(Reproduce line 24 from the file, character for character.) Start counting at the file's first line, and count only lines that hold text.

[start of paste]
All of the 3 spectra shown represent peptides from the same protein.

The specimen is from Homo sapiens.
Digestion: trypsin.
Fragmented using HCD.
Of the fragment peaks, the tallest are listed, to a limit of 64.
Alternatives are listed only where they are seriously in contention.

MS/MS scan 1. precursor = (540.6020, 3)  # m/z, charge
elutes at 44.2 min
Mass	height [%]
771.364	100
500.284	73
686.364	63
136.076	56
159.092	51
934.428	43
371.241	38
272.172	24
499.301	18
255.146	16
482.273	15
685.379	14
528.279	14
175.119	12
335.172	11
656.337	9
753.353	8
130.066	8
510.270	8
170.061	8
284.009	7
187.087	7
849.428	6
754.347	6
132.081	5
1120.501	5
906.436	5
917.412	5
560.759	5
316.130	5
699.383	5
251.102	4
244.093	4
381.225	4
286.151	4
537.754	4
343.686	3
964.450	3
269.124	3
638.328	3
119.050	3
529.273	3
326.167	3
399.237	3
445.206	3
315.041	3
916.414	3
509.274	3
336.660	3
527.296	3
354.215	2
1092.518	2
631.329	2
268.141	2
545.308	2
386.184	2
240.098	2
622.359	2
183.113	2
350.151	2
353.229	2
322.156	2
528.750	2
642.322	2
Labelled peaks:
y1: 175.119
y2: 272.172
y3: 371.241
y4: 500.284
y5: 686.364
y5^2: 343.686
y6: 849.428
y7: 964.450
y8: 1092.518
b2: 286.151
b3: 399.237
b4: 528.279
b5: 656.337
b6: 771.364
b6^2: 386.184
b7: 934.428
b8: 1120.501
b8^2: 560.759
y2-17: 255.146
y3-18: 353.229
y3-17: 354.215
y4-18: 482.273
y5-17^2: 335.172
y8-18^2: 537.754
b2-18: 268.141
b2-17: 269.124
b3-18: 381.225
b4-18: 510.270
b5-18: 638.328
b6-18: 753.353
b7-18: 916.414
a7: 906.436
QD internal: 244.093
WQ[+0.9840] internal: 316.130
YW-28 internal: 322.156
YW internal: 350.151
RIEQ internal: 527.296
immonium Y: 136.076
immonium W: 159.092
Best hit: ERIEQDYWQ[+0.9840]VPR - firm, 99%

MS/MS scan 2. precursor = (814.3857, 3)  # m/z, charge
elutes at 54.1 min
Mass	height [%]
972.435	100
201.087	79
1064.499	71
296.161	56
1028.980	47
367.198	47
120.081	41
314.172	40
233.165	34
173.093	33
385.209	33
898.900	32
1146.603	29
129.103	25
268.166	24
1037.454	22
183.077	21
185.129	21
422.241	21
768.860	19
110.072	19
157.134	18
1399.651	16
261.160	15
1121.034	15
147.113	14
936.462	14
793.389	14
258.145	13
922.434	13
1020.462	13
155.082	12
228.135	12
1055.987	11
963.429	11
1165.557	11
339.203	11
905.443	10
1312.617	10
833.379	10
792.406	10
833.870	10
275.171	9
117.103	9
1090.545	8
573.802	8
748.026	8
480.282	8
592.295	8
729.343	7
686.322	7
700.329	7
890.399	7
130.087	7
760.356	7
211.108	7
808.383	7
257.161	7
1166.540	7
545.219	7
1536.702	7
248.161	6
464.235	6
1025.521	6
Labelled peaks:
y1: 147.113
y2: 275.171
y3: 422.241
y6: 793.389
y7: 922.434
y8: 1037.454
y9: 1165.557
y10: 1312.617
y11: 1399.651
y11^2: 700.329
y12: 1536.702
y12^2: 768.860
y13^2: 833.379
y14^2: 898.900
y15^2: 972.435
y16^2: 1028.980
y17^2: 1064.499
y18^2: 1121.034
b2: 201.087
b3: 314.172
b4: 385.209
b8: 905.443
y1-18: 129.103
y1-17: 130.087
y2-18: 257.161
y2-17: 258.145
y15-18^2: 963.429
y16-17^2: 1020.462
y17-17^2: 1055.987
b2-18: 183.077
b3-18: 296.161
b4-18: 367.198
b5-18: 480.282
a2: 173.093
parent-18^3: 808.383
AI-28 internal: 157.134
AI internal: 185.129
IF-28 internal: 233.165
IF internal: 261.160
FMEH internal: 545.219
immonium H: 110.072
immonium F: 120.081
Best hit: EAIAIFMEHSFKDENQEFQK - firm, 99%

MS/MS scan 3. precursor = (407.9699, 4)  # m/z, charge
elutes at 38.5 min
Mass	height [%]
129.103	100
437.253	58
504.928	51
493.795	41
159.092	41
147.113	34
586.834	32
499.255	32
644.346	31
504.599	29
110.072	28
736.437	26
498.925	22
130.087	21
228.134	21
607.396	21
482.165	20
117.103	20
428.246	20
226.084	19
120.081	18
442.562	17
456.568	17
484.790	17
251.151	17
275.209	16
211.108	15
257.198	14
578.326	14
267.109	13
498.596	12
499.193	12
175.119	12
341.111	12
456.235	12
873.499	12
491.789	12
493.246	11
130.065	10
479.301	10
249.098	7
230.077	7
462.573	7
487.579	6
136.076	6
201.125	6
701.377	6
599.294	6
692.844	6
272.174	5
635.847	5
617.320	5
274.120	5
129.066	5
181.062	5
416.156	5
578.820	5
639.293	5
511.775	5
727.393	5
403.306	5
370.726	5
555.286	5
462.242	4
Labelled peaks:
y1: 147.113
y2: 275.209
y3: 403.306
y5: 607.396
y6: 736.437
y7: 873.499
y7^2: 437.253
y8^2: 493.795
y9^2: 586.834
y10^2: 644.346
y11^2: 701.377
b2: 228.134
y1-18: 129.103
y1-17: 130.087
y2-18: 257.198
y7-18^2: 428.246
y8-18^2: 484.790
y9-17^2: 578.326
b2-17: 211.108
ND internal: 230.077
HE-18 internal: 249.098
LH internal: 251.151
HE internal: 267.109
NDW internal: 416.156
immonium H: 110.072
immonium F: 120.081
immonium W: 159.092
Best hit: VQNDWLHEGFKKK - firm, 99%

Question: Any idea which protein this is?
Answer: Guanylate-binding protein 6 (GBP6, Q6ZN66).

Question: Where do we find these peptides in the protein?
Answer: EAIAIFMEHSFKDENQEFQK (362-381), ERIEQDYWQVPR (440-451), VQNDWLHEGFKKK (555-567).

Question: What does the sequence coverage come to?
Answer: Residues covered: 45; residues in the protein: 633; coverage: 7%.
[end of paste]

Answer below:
335.172	11